Jesse Nowak (19:45):

That can be and/or opportunities. 

Imani Underwood (19:48):

I know being with Disney on Ice has been a great opportunity that has helped me because now that it’s on my resume, most people are like, “oh my gosh, that’s something big.” And it’s still going on, so it is kind of crazy to think that something big on your resume can help progress you through something. But the smaller things, it’s like, “oh, they have that in there,” but once they see that big name, it’s like, “oh my gosh yeah!” So it’s always cool to see. But I don’t know, it’s weird a little bit. I’m like, “man, you didn’t see any of the other stuff on there.” 

But, it also helps because it lets them know where your skill level is at. Because I’m taking acting classes right now, and I’ve never worked with this acting coach, and she said, “I can see that you’ve done a lot of acting-wise.” And I was going into it with a friend, and they didn’t have as many, they just had dance credits. So she was saying, “I don’t know how her skill in acting is, but I can see that you have experience.” So it also helps them gauge where you are. So that is an opportunity that has propelled me. My mother, she has definitely propelled me because every time I tell her that I got something or that I’m doing this, she is my number one cheerleader. She’s like, “yeah! You got to send me pictures.” And I never do, and she’s like, “I had to find it on Instagram through your friends.” And I’m like, “I’m sorry, mom. I live in the moment.” I don’t take that many pictures unless I’m like, let me try, but even then I’m like one and done. So yeah, I love my mom. She has pushed me from the beginning because she also wanted to be a performer, but she had a terrible accident when she was six, she was dancing, but she lived in New York at the time after moving from Jamaica. She was walking and she got hit by a car at the age of six, so she wished that she could continue because she was more on the dancer side. She didn’t do a lot of acting, so she was very surprised when I started acting, and she was like, “oh my god, yeah, let’s make you a triple threat over here.” But every time I tried to sing in the house, she’s like, “Imani, just hum. Okay.” And I’m like, okay. So I can’t do that one yet. But yeah, so she’s always pushed me, especially when I turned down, because my aunt, she was like, “you turned down a full ride?” And I was like, “yeah, because I want to do something that I actually want to do. I feel passionate about performing.” When I told my mom that I was going to turn that down, she didn’t reprimand me or say, “are you sure that’s a good idea?” She was just very supportive and she backed me up every bit of the way. She drove me down. We had our little road trip from Vegas to California. She helped move me in and from there our bond has just been thick as thieves.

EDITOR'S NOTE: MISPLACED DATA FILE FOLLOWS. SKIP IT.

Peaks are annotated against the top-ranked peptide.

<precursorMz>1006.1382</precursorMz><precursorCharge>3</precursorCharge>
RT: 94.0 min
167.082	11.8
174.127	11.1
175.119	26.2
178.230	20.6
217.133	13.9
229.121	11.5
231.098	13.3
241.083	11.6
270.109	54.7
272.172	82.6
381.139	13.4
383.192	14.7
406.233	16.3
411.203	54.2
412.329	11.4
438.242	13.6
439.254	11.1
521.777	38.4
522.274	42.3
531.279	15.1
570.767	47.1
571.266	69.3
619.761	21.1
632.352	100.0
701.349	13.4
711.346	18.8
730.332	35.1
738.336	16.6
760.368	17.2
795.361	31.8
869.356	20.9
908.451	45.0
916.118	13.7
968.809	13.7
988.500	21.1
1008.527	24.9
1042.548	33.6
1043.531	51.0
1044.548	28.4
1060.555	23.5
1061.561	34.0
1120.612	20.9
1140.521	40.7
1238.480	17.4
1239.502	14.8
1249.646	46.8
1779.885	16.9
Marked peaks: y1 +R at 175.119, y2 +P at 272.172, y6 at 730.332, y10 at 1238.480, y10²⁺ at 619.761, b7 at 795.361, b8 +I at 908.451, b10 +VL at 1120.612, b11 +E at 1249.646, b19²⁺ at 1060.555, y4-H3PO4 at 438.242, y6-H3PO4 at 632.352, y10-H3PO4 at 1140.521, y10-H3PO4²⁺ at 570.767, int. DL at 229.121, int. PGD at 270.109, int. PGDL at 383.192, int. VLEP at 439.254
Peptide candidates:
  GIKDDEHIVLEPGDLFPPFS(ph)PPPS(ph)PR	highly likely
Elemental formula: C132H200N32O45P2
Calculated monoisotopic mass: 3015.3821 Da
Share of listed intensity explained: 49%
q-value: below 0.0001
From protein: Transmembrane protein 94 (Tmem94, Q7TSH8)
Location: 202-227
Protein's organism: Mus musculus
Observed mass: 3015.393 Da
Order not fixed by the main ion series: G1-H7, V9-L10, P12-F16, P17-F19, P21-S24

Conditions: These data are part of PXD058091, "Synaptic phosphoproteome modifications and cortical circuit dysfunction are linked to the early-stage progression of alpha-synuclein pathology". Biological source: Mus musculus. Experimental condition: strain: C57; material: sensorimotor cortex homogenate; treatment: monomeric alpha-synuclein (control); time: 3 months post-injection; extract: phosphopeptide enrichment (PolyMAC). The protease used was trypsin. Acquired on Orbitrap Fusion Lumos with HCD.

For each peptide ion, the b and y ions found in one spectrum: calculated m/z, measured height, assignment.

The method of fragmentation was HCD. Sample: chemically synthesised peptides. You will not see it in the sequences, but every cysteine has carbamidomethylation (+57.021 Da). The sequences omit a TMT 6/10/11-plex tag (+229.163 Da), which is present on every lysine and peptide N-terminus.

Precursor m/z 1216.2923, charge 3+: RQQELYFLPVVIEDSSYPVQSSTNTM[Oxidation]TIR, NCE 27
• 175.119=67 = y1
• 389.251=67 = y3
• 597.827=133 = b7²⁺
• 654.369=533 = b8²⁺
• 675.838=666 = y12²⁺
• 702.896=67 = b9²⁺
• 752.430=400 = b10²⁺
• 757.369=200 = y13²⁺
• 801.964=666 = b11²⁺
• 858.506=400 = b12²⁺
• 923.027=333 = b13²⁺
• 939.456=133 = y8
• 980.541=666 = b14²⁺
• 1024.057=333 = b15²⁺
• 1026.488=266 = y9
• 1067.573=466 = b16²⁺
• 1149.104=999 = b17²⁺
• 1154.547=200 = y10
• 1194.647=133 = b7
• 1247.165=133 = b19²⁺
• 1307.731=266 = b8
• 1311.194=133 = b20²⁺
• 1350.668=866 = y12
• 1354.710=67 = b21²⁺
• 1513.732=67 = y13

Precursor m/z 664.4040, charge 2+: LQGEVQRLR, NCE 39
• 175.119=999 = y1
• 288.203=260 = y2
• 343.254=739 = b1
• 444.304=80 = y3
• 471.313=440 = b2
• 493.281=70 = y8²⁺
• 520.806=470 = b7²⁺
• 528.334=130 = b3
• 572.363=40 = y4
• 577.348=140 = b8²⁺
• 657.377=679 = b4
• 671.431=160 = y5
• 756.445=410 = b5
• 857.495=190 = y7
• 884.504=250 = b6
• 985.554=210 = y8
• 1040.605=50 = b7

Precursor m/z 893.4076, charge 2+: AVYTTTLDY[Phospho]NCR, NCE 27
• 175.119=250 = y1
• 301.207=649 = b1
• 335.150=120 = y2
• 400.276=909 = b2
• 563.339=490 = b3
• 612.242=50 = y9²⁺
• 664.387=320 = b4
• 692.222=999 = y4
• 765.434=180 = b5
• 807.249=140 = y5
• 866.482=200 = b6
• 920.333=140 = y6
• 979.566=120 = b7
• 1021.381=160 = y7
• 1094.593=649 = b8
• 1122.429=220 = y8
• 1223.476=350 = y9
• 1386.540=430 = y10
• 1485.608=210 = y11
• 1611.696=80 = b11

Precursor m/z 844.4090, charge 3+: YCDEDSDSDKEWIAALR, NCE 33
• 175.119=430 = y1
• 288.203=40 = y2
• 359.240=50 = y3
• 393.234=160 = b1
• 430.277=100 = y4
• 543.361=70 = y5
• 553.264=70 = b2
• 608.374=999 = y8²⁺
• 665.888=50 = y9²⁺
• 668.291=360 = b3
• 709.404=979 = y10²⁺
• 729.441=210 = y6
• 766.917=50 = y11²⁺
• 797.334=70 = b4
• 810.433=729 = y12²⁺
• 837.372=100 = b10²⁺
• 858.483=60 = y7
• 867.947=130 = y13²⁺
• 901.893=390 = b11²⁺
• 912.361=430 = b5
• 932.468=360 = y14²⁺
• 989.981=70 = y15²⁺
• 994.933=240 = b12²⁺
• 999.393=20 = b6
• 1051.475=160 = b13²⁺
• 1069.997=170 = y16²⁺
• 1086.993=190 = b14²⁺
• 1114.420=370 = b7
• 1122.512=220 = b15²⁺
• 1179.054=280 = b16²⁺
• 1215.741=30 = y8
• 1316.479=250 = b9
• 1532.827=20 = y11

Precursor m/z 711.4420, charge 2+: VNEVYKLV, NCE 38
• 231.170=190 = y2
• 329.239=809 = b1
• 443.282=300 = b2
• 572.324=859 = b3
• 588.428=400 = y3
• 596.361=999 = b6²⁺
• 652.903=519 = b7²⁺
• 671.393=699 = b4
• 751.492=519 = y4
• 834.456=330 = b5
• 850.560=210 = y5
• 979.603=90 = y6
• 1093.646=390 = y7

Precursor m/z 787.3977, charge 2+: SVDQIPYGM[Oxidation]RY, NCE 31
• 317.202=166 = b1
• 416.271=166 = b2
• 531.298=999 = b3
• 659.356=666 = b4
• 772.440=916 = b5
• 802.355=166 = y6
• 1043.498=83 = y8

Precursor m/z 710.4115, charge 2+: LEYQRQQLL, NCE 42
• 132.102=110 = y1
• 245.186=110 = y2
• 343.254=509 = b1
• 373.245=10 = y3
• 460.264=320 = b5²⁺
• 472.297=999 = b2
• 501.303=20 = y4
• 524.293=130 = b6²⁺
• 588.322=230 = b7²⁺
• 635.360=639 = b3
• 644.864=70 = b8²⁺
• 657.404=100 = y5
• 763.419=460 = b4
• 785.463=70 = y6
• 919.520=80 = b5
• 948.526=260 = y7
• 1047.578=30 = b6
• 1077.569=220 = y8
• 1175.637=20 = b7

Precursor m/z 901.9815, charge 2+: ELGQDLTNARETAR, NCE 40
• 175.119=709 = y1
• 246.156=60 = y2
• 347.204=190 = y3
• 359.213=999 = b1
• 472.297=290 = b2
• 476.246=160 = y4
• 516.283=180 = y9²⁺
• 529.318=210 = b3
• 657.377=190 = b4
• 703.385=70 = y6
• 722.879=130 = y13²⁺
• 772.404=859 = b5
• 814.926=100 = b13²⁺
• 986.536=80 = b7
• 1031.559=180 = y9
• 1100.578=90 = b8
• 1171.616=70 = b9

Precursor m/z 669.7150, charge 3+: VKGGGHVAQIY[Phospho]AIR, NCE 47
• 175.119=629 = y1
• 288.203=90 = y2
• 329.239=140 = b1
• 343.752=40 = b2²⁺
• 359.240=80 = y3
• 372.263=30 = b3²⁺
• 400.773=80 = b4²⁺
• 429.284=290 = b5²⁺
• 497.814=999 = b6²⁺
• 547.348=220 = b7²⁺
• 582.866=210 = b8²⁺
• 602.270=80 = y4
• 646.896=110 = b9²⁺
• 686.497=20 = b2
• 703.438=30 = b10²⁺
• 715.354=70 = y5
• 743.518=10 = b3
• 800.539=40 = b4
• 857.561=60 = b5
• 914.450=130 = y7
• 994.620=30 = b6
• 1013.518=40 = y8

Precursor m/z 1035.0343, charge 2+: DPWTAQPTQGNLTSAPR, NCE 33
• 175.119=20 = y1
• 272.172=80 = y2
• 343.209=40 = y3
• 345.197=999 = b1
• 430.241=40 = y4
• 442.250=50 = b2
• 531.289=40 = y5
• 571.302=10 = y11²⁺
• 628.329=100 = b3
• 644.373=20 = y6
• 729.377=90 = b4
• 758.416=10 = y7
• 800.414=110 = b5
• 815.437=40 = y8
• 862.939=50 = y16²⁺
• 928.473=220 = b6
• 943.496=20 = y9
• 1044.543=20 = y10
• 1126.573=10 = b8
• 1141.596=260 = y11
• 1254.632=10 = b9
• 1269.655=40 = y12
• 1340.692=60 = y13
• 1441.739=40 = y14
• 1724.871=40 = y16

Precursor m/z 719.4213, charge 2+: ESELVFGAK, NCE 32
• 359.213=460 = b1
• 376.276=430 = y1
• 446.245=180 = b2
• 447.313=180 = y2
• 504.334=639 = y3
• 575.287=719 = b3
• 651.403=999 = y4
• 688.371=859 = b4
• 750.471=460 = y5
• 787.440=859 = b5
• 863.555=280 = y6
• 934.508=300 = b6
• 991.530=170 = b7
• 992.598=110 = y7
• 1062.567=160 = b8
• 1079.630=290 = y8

Jesse Nowak (23:21):

Amazing. That’s wonderful. So what stage do you feel like you are in your career? How do you want to move forward and what goals do you have? 

Imani Underwood (23:28):

Okay. So right now…

Jesse Nowak (23:30):